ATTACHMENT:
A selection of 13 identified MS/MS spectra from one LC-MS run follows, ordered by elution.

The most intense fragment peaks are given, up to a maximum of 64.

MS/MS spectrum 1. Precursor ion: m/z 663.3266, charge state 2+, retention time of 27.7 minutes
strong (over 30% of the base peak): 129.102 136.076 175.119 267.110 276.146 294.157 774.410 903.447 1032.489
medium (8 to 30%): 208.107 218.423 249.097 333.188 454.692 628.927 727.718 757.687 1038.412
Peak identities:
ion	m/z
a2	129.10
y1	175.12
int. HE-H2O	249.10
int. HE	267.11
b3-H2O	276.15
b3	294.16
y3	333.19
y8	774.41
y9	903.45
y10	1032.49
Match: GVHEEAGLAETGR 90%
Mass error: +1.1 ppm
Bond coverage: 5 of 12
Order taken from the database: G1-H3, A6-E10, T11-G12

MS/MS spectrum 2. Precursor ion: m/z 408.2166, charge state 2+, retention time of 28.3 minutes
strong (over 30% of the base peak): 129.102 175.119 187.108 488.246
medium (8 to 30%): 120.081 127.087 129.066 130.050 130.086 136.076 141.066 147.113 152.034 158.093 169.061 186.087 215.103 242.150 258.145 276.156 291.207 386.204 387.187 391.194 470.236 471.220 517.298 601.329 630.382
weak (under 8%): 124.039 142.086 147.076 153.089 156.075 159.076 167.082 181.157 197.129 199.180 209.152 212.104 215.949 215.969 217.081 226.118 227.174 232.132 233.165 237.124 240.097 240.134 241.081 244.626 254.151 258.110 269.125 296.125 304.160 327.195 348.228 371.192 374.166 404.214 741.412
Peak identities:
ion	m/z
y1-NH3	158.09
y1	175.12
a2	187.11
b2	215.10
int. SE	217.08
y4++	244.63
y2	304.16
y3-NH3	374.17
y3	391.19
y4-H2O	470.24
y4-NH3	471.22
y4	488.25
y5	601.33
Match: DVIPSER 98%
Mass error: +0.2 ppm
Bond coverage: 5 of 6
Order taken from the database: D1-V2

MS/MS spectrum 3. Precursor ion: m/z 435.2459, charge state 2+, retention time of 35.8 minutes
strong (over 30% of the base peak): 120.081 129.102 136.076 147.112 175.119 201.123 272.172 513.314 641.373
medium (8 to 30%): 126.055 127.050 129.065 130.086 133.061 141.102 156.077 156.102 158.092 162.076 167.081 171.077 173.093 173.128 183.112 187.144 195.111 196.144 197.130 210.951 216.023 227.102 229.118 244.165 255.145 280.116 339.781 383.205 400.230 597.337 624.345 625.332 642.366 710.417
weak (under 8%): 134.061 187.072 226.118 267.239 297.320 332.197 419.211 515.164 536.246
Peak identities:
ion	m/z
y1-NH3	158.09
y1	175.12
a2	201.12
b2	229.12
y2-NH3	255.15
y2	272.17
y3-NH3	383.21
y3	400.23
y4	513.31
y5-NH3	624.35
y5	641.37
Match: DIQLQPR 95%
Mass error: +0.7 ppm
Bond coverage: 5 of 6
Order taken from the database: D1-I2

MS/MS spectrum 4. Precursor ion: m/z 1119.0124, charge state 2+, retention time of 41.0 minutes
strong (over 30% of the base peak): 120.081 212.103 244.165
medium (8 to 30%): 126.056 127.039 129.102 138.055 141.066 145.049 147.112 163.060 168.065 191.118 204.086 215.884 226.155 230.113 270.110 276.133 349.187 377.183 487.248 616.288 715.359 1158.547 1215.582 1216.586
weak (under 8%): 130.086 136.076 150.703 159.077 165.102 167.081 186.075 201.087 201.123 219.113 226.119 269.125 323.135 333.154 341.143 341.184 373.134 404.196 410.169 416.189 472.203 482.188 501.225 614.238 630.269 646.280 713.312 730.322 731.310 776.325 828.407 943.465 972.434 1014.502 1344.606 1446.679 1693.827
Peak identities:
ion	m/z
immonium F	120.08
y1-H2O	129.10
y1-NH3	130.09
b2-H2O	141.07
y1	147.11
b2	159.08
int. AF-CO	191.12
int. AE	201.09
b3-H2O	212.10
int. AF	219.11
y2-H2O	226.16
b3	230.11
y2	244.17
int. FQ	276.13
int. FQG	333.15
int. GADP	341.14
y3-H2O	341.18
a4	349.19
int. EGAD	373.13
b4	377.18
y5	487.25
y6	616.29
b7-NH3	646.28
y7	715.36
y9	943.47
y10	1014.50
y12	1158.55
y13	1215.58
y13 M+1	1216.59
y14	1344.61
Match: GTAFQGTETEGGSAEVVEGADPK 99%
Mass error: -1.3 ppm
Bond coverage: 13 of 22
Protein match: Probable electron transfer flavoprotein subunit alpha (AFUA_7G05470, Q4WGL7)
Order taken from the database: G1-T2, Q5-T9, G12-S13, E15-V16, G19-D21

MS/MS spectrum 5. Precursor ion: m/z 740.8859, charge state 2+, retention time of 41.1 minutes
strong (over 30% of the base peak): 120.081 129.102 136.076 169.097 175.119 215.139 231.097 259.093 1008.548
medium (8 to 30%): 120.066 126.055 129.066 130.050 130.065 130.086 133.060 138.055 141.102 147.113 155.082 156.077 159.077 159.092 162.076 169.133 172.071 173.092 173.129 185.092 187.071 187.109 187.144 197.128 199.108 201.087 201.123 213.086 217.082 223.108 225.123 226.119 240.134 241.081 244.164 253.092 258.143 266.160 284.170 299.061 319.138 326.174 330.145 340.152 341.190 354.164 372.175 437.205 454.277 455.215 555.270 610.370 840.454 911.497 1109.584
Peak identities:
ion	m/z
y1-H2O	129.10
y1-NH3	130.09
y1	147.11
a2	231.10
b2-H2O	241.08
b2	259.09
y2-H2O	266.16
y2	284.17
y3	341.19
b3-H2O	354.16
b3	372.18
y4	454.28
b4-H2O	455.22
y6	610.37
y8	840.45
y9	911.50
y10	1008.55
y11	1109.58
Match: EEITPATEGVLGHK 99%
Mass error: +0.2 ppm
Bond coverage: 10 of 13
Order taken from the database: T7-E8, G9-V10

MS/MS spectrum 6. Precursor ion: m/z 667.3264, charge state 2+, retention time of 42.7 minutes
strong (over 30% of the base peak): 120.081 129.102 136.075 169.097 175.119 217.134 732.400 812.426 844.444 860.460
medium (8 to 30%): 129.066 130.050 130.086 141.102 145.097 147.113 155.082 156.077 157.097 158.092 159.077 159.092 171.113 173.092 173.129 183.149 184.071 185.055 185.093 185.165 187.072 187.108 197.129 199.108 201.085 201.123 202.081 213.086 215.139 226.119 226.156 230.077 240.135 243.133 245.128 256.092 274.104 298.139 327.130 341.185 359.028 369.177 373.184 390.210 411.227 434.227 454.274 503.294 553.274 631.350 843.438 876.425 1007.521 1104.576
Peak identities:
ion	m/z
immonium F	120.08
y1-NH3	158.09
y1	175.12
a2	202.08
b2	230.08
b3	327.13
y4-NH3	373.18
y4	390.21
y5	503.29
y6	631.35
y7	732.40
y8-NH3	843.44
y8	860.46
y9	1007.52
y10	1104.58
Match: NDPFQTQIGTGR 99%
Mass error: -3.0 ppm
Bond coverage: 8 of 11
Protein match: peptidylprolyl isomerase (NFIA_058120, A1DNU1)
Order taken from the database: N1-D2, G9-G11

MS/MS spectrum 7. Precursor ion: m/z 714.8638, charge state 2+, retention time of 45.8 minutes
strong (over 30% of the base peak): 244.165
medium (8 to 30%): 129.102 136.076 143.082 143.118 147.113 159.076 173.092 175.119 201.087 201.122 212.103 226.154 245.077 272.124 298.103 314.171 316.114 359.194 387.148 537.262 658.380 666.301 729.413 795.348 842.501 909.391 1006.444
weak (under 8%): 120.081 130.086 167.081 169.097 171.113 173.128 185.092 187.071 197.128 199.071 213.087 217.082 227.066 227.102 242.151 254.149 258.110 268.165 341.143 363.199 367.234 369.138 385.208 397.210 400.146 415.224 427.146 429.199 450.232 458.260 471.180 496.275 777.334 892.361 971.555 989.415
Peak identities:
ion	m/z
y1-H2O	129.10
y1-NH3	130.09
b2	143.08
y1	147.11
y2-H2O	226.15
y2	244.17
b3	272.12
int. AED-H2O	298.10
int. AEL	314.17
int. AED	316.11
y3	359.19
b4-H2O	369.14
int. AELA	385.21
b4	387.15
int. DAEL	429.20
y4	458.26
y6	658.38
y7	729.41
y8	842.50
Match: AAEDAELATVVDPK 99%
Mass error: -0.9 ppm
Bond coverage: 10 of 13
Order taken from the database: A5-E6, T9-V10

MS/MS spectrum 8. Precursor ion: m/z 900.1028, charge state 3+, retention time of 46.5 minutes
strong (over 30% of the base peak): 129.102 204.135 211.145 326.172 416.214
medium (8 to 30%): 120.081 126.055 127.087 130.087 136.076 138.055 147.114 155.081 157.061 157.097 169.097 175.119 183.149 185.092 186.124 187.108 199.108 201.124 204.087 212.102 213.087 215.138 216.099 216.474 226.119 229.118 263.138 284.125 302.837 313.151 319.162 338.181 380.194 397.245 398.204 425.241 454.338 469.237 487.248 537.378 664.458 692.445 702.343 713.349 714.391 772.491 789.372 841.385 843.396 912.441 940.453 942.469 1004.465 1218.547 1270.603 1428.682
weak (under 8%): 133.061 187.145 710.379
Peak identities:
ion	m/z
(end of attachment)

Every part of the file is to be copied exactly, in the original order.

A selection of 13 identified MS/MS spectra from one LC-MS run follows, ordered by elution.

The most intense fragment peaks are given, up to a maximum of 64.

MS/MS spectrum 1. Precursor ion: m/z 663.3266, charge state 2+, retention time of 27.7 minutes
strong (over 30% of the base peak): 129.102 136.076 175.119 267.110 276.146 294.157 774.410 903.447 1032.489
medium (8 to 30%): 208.107 218.423 249.097 333.188 454.692 628.927 727.718 757.687 1038.412
Peak identities:
ion	m/z
a2	129.10
y1	175.12
int. HE-H2O	249.10
int. HE	267.11
b3-H2O	276.15
b3	294.16
y3	333.19
y8	774.41
y9	903.45
y10	1032.49
Match: GVHEEAGLAETGR 90%
Mass error: +1.1 ppm
Bond coverage: 5 of 12
Order taken from the database: G1-H3, A6-E10, T11-G12

MS/MS spectrum 2. Precursor ion: m/z 408.2166, charge state 2+, retention time of 28.3 minutes
strong (over 30% of the base peak): 129.102 175.119 187.108 488.246
medium (8 to 30%): 120.081 127.087 129.066 130.050 130.086 136.076 141.066 147.113 152.034 158.093 169.061 186.087 215.103 242.150 258.145 276.156 291.207 386.204 387.187 391.194 470.236 471.220 517.298 601.329 630.382
weak (under 8%): 124.039 142.086 147.076 153.089 156.075 159.076 167.082 181.157 197.129 199.180 209.152 212.104 215.949 215.969 217.081 226.118 227.174 232.132 233.165 237.124 240.097 240.134 241.081 244.626 254.151 258.110 269.125 296.125 304.160 327.195 348.228 371.192 374.166 404.214 741.412
Peak identities:
ion	m/z
y1-NH3	158.09
y1	175.12
a2	187.11
b2	215.10
int. SE	217.08
y4++	244.63
y2	304.16
y3-NH3	374.17
y3	391.19
y4-H2O	470.24
y4-NH3	471.22
y4	488.25
y5	601.33
Match: DVIPSER 98%
Mass error: +0.2 ppm
Bond coverage: 5 of 6
Order taken from the database: D1-V2

MS/MS spectrum 3. Precursor ion: m/z 435.2459, charge state 2+, retention time of 35.8 minutes
strong (over 30% of the base peak): 120.081 129.102 136.076 147.112 175.119 201.123 272.172 513.314 641.373
medium (8 to 30%): 126.055 127.050 129.065 130.086 133.061 141.102 156.077 156.102 158.092 162.076 167.081 171.077 173.093 173.128 183.112 187.144 195.111 196.144 197.130 210.951 216.023 227.102 229.118 244.165 255.145 280.116 339.781 383.205 400.230 597.337 624.345 625.332 642.366 710.417
weak (under 8%): 134.061 187.072 226.118 267.239 297.320 332.197 419.211 515.164 536.246
Peak identities:
ion	m/z
y1-NH3	158.09
y1	175.12
a2	201.12
b2	229.12
y2-NH3	255.15
y2	272.17
y3-NH3	383.21
y3	400.23
y4	513.31
y5-NH3	624.35
y5	641.37
Match: DIQLQPR 95%
Mass error: +0.7 ppm
Bond coverage: 5 of 6
Order taken from the database: D1-I2

MS/MS spectrum 4. Precursor ion: m/z 1119.0124, charge state 2+, retention time of 41.0 minutes
strong (over 30% of the base peak): 120.081 212.103 244.165
medium (8 to 30%): 126.056 127.039 129.102 138.055 141.066 145.049 147.112 163.060 168.065 191.118 204.086 215.884 226.155 230.113 270.110 276.133 349.187 377.183 487.248 616.288 715.359 1158.547 1215.582 1216.586
weak (under 8%): 130.086 136.076 150.703 159.077 165.102 167.081 186.075 201.087 201.123 219.113 226.119 269.125 323.135 333.154 341.143 341.184 373.134 404.196 410.169 416.189 472.203 482.188 501.225 614.238 630.269 646.280 713.312 730.322 731.310 776.325 828.407 943.465 972.434 1014.502 1344.606 1446.679 1693.827
Peak identities:
ion	m/z
immonium F	120.08
y1-H2O	129.10
y1-NH3	130.09
b2-H2O	141.07
y1	147.11
b2	159.08
int. AF-CO	191.12
int. AE	201.09
b3-H2O	212.10
int. AF	219.11
y2-H2O	226.16
b3	230.11
y2	244.17
int. FQ	276.13
int. FQG	333.15
int. GADP	341.14
y3-H2O	341.18
a4	349.19
int. EGAD	373.13
b4	377.18
y5	487.25
y6	616.29
b7-NH3	646.28
y7	715.36
y9	943.47
y10	1014.50
y12	1158.55
y13	1215.58
y13 M+1	1216.59
y14	1344.61
Match: GTAFQGTETEGGSAEVVEGADPK 99%
Mass error: -1.3 ppm
Bond coverage: 13 of 22
Protein match: Probable electron transfer flavoprotein subunit alpha (AFUA_7G05470, Q4WGL7)
Order taken from the database: G1-T2, Q5-T9, G12-S13, E15-V16, G19-D21

MS/MS spectrum 5. Precursor ion: m/z 740.8859, charge state 2+, retention time of 41.1 minutes
strong (over 30% of the base peak): 120.081 129.102 136.076 169.097 175.119 215.139 231.097 259.093 1008.548
medium (8 to 30%): 120.066 126.055 129.066 130.050 130.065 130.086 133.060 138.055 141.102 147.113 155.082 156.077 159.077 159.092 162.076 169.133 172.071 173.092 173.129 185.092 187.071 187.109 187.144 197.128 199.108 201.087 201.123 213.086 217.082 223.108 225.123 226.119 240.134 241.081 244.164 253.092 258.143 266.160 284.170 299.061 319.138 326.174 330.145 340.152 341.190 354.164 372.175 437.205 454.277 455.215 555.270 610.370 840.454 911.497 1109.584
Peak identities:
ion	m/z
y1-H2O	129.10
y1-NH3	130.09
y1	147.11
a2	231.10
b2-H2O	241.08
b2	259.09
y2-H2O	266.16
y2	284.17
y3	341.19
b3-H2O	354.16
b3	372.18
y4	454.28
b4-H2O	455.22
y6	610.37
y8	840.45
y9	911.50
y10	1008.55
y11	1109.58
Match: EEITPATEGVLGHK 99%
Mass error: +0.2 ppm
Bond coverage: 10 of 13
Order taken from the database: T7-E8, G9-V10

MS/MS spectrum 6. Precursor ion: m/z 667.3264, charge state 2+, retention time of 42.7 minutes
strong (over 30% of the base peak): 120.081 129.102 136.075 169.097 175.119 217.134 732.400 812.426 844.444 860.460
medium (8 to 30%): 129.066 130.050 130.086 141.102 145.097 147.113 155.082 156.077 157.097 158.092 159.077 159.092 171.113 173.092 173.129 183.149 184.071 185.055 185.093 185.165 187.072 187.108 197.129 199.108 201.085 201.123 202.081 213.086 215.139 226.119 226.156 230.077 240.135 243.133 245.128 256.092 274.104 298.139 327.130 341.185 359.028 369.177 373.184 390.210 411.227 434.227 454.274 503.294 553.274 631.350 843.438 876.425 1007.521 1104.576
Peak identities:
ion	m/z
immonium F	120.08
y1-NH3	158.09
y1	175.12
a2	202.08
b2	230.08
b3	327.13
y4-NH3	373.18
y4	390.21
y5	503.29
y6	631.35
y7	732.40
y8-NH3	843.44
y8	860.46
y9	1007.52
y10	1104.58
Match: NDPFQTQIGTGR 99%
Mass error: -3.0 ppm
Bond coverage: 8 of 11
Protein match: peptidylprolyl isomerase (NFIA_058120, A1DNU1)
Order taken from the database: N1-D2, G9-G11

MS/MS spectrum 7. Precursor ion: m/z 714.8638, charge state 2+, retention time of 45.8 minutes
strong (over 30% of the base peak): 244.165
medium (8 to 30%): 129.102 136.076 143.082 143.118 147.113 159.076 173.092 175.119 201.087 201.122 212.103 226.154 245.077 272.124 298.103 314.171 316.114 359.194 387.148 537.262 658.380 666.301 729.413 795.348 842.501 909.391 1006.444
weak (under 8%): 120.081 130.086 167.081 169.097 171.113 173.128 185.092 187.071 197.128 199.071 213.087 217.082 227.066 227.102 242.151 254.149 258.110 268.165 341.143 363.199 367.234 369.138 385.208 397.210 400.146 415.224 427.146 429.199 450.232 458.260 471.180 496.275 777.334 892.361 971.555 989.415
Peak identities:
ion	m/z
y1-H2O	129.10
y1-NH3	130.09
b2	143.08
y1	147.11
y2-H2O	226.15
y2	244.17
b3	272.12
int. AED-H2O	298.10
int. AEL	314.17
int. AED	316.11
y3	359.19
b4-H2O	369.14
int. AELA	385.21
b4	387.15
int. DAEL	429.20
y4	458.26
y6	658.38
y7	729.41
y8	842.50
Match: AAEDAELATVVDPK 99%
Mass error: -0.9 ppm
Bond coverage: 10 of 13
Order taken from the database: A5-E6, T9-V10

MS/MS spectrum 8. Precursor ion: m/z 900.1028, charge state 3+, retention time of 46.5 minutes
strong (over 30% of the base peak): 129.102 204.135 211.145 326.172 416.214
medium (8 to 30%): 120.081 126.055 127.087 130.087 136.076 138.055 147.114 155.081 157.061 157.097 169.097 175.119 183.149 185.092 186.124 187.108 199.108 201.124 204.087 212.102 213.087 215.138 216.099 216.474 226.119 229.118 263.138 284.125 302.837 313.151 319.162 338.181 380.194 397.245 398.204 425.241 454.338 469.237 487.248 537.378 664.458 692.445 702.343 713.349 714.391 772.491 789.372 841.385 843.396 912.441 940.453 942.469 1004.465 1218.547 1270.603 1428.682
weak (under 8%): 133.061 187.145 710.379
Peak identities:
ion	m/z